L.A.’s Other Retooled and Dangerous Team: The Los Angeles Clippers

Everybody knows the Lakers recently became championship contenders overnight. They acquired Antawn Jamison, Steve Nash, and Dwight Howard this summer, while giving up Andrew Bynum and Ramon Sessions. But while the Lakers were busy benefitting from David Stern-orchestrated blockbusters, the Clippers were subtly adding meat to their Paul-Griffin skeleton.

The Clippers had good pieces before this summer. Beyond CP3 and the Blake, the Clips competed in last year’s playoffs with Kenyon Martin, Caron Butler, DeAndre Jordan, Randy Foye, Eric Bledose, Reggie Evans, and Mo Williams. And in the early parts of the regular season, they had Chauncy Billups too.

Those guys I just listed, well, in the aggregate they’re pretty good. But when you factor in Chauncy’s injury, Caron’s lack of backup at the small forward, and the offensive woes of some of their big men, you can find holes in their roster (like most rosters, to be fair).

Enter the 2012-2013 season. Things have changed, little by little, and it’s feasible these little changes might add up to a somewhat big effect. Here is a list of the three notable differences between last year’s Clippers and the current Clippers:

  1. Reggie Evans and Kenyon Martin have been replaced by Ryan Hollins and Ronny Turiaf.
  2. Nick Young and Mo Williams have been replaced by Jamal Crawford and Willie Green (and a healthy Billups).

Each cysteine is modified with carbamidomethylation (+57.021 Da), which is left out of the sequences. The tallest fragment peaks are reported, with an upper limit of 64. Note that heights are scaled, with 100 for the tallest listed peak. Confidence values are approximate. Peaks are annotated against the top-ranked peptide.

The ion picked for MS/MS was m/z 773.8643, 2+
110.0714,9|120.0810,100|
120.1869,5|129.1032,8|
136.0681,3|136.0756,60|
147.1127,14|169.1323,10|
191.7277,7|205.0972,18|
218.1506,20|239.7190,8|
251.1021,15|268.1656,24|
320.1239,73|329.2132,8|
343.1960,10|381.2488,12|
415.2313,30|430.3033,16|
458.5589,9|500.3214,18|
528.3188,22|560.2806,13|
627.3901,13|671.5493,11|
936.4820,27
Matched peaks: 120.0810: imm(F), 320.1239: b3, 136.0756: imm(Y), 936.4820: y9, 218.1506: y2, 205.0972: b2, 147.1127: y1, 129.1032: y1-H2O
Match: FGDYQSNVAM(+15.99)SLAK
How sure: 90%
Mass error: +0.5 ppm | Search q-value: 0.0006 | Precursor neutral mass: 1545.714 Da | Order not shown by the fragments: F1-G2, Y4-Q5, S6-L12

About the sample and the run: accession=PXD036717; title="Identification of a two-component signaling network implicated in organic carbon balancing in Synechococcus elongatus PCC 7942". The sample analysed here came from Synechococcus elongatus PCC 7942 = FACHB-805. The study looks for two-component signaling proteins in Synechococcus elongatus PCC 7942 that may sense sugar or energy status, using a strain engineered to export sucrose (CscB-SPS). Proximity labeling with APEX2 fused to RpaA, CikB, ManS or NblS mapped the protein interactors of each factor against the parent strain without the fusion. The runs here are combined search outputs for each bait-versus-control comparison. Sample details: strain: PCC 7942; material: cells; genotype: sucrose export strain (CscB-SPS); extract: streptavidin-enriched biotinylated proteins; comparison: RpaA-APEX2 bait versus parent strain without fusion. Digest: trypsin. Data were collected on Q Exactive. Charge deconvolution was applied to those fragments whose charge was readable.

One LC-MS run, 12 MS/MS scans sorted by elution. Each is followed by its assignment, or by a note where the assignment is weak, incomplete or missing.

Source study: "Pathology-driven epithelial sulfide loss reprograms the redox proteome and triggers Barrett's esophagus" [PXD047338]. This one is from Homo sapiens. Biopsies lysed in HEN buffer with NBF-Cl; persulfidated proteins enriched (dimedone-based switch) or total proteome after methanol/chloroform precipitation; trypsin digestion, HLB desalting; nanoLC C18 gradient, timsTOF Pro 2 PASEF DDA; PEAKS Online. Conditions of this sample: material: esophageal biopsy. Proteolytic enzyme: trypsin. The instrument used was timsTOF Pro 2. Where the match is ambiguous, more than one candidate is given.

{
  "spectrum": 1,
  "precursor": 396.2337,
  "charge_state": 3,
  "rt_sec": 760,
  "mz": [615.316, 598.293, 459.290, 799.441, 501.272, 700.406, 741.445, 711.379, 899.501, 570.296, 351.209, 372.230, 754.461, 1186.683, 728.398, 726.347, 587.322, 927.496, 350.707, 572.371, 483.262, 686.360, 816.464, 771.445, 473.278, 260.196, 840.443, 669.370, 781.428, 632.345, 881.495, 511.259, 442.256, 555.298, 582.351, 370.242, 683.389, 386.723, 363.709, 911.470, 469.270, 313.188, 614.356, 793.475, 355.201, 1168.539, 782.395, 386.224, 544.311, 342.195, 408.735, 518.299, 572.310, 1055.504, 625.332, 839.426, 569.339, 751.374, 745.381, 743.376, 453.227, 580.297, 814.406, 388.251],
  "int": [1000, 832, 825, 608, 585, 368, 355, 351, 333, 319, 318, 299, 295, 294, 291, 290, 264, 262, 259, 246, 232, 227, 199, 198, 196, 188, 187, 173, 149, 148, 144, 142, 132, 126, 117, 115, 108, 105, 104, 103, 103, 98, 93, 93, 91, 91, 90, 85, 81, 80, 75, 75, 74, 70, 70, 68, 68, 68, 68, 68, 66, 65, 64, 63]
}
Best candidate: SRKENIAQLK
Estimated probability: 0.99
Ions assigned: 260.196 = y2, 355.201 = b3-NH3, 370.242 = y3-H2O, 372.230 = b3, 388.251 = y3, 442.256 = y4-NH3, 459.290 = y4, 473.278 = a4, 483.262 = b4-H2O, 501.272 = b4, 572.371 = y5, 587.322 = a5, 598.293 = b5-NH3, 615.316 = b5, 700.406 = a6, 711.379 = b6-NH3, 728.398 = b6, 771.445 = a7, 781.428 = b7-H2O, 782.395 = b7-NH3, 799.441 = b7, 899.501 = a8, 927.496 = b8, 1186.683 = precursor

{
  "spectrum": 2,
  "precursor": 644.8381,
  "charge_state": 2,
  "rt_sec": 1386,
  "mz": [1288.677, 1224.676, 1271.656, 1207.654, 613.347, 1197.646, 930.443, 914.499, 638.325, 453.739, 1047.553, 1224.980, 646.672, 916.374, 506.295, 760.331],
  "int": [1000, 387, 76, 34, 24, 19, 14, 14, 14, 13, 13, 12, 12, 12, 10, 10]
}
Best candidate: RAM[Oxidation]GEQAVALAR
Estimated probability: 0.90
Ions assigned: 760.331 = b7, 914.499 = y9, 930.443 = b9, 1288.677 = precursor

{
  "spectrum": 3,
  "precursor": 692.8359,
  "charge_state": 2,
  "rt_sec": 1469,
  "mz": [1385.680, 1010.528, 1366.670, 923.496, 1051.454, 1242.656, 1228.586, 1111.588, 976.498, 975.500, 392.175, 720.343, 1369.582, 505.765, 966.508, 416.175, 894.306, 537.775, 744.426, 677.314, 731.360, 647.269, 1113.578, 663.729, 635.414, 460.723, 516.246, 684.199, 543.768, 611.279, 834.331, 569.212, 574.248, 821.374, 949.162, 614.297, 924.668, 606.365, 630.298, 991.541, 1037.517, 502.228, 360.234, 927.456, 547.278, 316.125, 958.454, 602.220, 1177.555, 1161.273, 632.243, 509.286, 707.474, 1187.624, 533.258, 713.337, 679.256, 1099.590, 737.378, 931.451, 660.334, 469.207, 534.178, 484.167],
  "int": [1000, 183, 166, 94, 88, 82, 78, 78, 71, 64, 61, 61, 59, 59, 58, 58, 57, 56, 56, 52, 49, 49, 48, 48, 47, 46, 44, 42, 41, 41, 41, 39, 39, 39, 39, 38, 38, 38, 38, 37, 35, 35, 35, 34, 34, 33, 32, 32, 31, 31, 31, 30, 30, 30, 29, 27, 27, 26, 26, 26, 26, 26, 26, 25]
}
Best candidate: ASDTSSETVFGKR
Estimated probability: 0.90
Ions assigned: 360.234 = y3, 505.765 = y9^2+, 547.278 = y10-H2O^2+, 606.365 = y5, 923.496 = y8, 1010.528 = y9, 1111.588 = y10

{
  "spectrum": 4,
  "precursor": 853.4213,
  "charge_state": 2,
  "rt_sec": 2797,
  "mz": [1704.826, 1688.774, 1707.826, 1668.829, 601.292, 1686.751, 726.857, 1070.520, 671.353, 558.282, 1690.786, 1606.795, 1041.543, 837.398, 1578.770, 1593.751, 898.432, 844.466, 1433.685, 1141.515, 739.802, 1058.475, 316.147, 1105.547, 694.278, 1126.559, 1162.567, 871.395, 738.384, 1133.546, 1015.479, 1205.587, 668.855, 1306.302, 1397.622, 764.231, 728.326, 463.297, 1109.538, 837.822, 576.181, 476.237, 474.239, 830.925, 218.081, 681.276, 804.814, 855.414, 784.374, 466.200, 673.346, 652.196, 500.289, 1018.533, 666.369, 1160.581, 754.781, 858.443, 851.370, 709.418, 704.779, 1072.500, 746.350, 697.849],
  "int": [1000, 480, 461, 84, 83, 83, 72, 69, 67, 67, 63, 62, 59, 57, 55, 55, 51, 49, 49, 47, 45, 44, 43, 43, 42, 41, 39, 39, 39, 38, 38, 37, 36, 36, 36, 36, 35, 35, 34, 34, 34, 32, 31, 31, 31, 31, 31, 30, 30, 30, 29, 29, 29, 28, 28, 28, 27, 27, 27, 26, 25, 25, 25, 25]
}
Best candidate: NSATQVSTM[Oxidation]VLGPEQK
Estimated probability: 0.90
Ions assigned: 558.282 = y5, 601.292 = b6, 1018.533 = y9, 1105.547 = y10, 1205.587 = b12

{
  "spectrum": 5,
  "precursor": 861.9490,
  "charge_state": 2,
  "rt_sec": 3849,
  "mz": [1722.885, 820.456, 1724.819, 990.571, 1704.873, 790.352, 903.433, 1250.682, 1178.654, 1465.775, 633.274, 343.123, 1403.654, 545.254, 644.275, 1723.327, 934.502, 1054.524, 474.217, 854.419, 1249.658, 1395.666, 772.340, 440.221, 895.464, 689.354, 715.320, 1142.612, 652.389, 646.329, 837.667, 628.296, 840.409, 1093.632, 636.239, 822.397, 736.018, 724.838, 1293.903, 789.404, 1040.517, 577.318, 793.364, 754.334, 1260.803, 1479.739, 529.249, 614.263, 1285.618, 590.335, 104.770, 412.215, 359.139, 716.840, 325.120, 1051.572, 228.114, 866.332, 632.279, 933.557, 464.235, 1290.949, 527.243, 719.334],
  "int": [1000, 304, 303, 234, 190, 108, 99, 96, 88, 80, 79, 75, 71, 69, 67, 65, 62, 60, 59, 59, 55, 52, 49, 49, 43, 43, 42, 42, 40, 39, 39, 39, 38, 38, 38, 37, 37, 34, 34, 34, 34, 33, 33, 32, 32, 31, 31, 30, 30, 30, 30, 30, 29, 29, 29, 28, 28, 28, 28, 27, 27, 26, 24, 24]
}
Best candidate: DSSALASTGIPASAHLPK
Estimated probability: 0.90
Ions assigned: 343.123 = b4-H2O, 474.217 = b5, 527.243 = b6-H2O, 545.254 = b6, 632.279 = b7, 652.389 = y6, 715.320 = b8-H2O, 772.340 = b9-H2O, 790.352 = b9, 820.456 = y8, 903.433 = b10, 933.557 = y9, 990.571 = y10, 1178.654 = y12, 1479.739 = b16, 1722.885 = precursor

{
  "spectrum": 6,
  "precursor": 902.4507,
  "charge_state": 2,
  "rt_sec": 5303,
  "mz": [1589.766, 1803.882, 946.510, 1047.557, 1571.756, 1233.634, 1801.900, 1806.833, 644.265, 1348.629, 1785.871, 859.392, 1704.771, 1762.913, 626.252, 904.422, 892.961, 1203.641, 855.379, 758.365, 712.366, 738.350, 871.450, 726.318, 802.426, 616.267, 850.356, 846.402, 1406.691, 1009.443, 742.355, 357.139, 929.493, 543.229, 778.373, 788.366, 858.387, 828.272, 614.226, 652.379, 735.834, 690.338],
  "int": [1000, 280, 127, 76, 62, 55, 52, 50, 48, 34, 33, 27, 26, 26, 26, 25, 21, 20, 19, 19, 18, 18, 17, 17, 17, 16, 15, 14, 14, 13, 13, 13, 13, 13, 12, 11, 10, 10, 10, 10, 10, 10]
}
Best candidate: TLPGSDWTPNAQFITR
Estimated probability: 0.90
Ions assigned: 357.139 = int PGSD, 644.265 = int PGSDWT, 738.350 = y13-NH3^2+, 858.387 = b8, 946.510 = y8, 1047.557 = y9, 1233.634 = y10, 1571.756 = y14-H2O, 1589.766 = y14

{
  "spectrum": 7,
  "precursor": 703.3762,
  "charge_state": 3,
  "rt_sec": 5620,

3. Most importantly, the Clippers brought on board Lamar Odom and Grant Hill.

How should we evaluate these changes?

Change #1 is a wash on the surfrace, but makes sense within their team structure. They Clippers lost some rebounding, badassedness, but they increased in size. And this helps because…? Well, because Griffin logs heavy minutes at power forward while DeAndre doesn’t at center, it makes sense that the bigs off the bench have the size to fill in for DeAndre. Plus, with Odom on the squad, the Clippers have a player more than capable filling in for Griffin at the 4-spot, especially from an offensive perspective.

Change #2 is an obvious gain, if only for Chauncy’s return. Trading Nick Young (little defense, zero passing) and Mo Williams (zero defense) for Jamal Crawford (inefficient) and Willie Green (mediocre) is a wash, but Billups played great as an off-guard before his injury, and is better than any of the aforementioned SGs at making his way to the free-throw line and defense. This is especially relevant as the Clipper’s FT/FGA (one of the offensive four-factors) was their only offensive factor below average while Chauncy (slightly) improves their below-average D.

And change #3 is a obvious and massive upgrade. It addresses the team’s biggest issue, which is depth at the small forward position and makes up for Kenyon Martin’s loss.

The Clippers aren’t ready to unseat the Lakers or the Thunder. They don’t play good enough defense, convert too few free throws, and foul way too much. But with improved free throws from Griffin and Jordan (a crapshoot), along with maturation of the defensive end (likely), the Clippers could easily find themselves the third-best team in the West. Watch out.

How do you think the Clippers will fare in 2012-13? Comment on the article or e-mail us at AGRbasketball (at) gmail (dot) com. Don’t forget to follow @AGRbasketball on Twitter and to like us on Facebook.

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